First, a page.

Protests erupt across city after Rosfeld trial

Protesters demand justice for Antwon Rose

Written By Andrew Brinker and Jordyn Hronec

All eyes were on the Allegheny County Courthouse this week – not just those in the city of Pittsburgh, or in the state of Pennsylvania, but those all over the United States.



On June 19, Antwon Rose II, a 17-year-old black high school student, was shot and killed by former East Pittsburgh police officer Michael Rosfeld, a 30-year-old white man, during a traffic stop. Approximately 10 minutes beforehand, the Chevrolet Cruze that Rose was riding in was involved in a drive-by shooting in North Braddock.

Rosfeld was responding to reports of the shooting when he saw the Chevy Cruze with its back window blown out and bullet holes in the body of the car. Rosfeld determined that it matched the description of the vehicle he was searching for. The former officer immediately pulled the car over, stopping it in front of a senior center.

Rosfeld quickly jumped out of his patrol car with his gun drawn, ordering the driver of the Chevy Cruze to shut off the vehicle, throw the keys out of the window, and open the car using the outside door handle. Rosfeld then ordered the driver out of the car with his hands up and onto the ground. The driver complied with all commands given to him by the former officer.

While Rosfeld was arresting the driver, Rose, who was riding in the front passenger’s seat, and the backseat passenger, Zaijuan Hester, both attempted to run from the car. Rosfeld fired three shots in their direction as they ran, striking Rose in the elbow, face and back. Hester was not struck by any of the shots and managed to escape. The officer then continued arresting the driver. It wasn’t until a few minutes later that Rose was discovered injured on the ground struggling to breath. The 17-year-old died in the hospital that night.

At the time, Rosfeld stated that the reason that he fired his weapon was because he believed that he had seen a gun in one of the fleeing teenager’s hand. But neither of the two passengers had anything in their hands when fleeing the vehicle. Multiple witnesses captured the incident on video, providing investigators and eventually, twelve jurors, with compelling evidence. It was later revealed through surveillance footage that it was the backseat passenger, Hester, who had fired shots from the Chevy Cruze, 10 minutes prior to the incident in North Braddock. Hester confirmed what the footage showed, when he testified in a trial for the drive-by shooting that he alone had shot a gun from the vehicle, stating that Rose did not fire a weapon. Allegheny County District Attorney Stephen Zappala reported that an empty magazine for a nine-millimeter handgun was found in Rose’s pocket, and that two guns were recovered from the vehicle. Rosfeld was initially charged with homicide.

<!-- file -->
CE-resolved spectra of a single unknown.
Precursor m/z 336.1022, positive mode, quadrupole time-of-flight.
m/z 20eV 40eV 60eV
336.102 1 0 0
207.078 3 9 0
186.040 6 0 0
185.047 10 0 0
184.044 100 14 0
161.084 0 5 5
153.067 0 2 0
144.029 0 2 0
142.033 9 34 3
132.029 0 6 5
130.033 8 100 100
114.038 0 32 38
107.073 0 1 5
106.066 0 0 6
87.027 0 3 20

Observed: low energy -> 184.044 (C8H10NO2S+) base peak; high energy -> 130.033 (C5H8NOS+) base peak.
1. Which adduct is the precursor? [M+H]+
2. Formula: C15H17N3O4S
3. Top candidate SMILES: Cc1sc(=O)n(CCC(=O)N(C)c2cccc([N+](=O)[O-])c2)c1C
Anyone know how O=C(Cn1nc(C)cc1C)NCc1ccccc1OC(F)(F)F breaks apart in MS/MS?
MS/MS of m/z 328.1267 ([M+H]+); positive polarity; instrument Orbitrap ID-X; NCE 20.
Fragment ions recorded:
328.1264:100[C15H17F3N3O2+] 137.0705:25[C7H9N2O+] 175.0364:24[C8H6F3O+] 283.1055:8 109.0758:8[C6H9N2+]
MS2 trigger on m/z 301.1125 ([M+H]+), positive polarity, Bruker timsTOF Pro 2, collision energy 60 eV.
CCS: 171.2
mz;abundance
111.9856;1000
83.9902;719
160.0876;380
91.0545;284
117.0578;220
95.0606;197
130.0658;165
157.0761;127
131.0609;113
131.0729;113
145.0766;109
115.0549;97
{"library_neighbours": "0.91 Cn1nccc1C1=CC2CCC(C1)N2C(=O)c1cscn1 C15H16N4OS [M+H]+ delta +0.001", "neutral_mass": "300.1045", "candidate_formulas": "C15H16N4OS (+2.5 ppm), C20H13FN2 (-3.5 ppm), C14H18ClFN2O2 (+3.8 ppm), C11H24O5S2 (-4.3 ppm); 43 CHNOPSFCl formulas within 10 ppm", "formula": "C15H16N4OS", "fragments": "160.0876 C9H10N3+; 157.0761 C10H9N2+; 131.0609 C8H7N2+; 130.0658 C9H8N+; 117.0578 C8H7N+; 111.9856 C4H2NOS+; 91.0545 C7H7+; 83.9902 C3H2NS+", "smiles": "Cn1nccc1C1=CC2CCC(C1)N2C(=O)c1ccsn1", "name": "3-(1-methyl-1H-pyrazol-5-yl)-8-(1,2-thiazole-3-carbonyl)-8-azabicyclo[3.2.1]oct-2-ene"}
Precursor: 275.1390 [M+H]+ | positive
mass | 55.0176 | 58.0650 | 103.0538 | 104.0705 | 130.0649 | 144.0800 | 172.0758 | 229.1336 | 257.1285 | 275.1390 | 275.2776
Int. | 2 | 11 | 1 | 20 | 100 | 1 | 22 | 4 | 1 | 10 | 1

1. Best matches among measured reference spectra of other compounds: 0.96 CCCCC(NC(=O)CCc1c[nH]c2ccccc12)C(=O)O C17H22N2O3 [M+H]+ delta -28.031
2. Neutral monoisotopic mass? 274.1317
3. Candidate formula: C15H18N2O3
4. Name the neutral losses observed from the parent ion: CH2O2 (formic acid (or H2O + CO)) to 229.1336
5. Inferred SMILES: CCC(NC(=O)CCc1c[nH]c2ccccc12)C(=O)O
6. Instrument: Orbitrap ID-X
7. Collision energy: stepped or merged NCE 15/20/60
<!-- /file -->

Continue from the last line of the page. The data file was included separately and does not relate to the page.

The trial for Michael Rosfeld began on Tuesday, March 19. The judge in the case, Alexander Bicket, told the jury before the trial to prepare for seven to 10 days of trial and deliberations. But, after the defense rested before noon on Friday following just their second witness, the case wrapped up and was given to the jury after four days. In three and a half hours, the jury, which was made up of black and white residents of Dauphin County near Harrisburg, reached a verdict. On Friday night, Rosfeld was acquitted of all charges in the killing of Antwon Rose.



Day one of the Rosfeld trial began outside of the Allegheny County Courthouse with an intense police presence, as the streets surrounding the historic building were closed off to all traffic in anticipation of demonstrations. But, after a call for peace during the trial by Antwon Rose’s mother, Michelle Kenney, it appeared as though the additional security was far from necessary, as the only organizers in sight were the Pittsburgh Jewish community hanging purple roses in honor of the 17-year-old, and a small group displaying a memorial. Inside of the courthouse, however, was a different story, as the trial officially began with intense opening statements.

Allegheny County Chief Trial Deputy District Attorney, Dan Fitzsimmons, presented the prosecution’s opening statement,which focused on the innocence of  Rose, telling the jury that the 17-year-old running from the car posed no threat to Rosfeld. Fitzsimmons made it emphatically clear that the decision in the case would ultimately come down to exactly what Rosfeld knew when he fired his gun in Rose’s direction.

The former officer’s defense attorney, Patrick Thomassey, spent most of his opening statement explaining to the jury the role and duties of law enforcement officers. Thomassey explained that being a police officer requires split-second decision-making, and that Rosfeld has no intention of killing someone when he woke up that morning. The defense attorney, echoing what the prosecution had argued moments before, ended his statement by emphasizing the importance of what Rosfeld knew at the time of the incident, and told the courtroom that his client was in no way a criminal.



The prosecution began building their case against Rosfeld early, slowly constructing an emphasis on Rosfeld’s mishandlings and malice in managing the incident with Rose. Six witnesses were called to the stand on the first day, including a pathologist who conducted Rose’s autopsy, a police officer from North Braddock, two detectives who had visited the scene of the incident and two neighbors who witnessed the shooting of Rose. The first witness, Debra Jones, testified that she heard Rosfeld ordering the driver of the Chevy Cruze out of the car in a harsh manner. Once she saw the two passengers run from the car she said Rosfeld’s response was instantaneous. “Automatically, ‘boom boom boom’ three shots,” she said.

Lashaun Livingston, who took a video of the incident, also testified on Tuesday, telling the courtroom that she didn’t see any sort of gesture or weapon from either of the passengers, which Rosfeld told investigators he saw.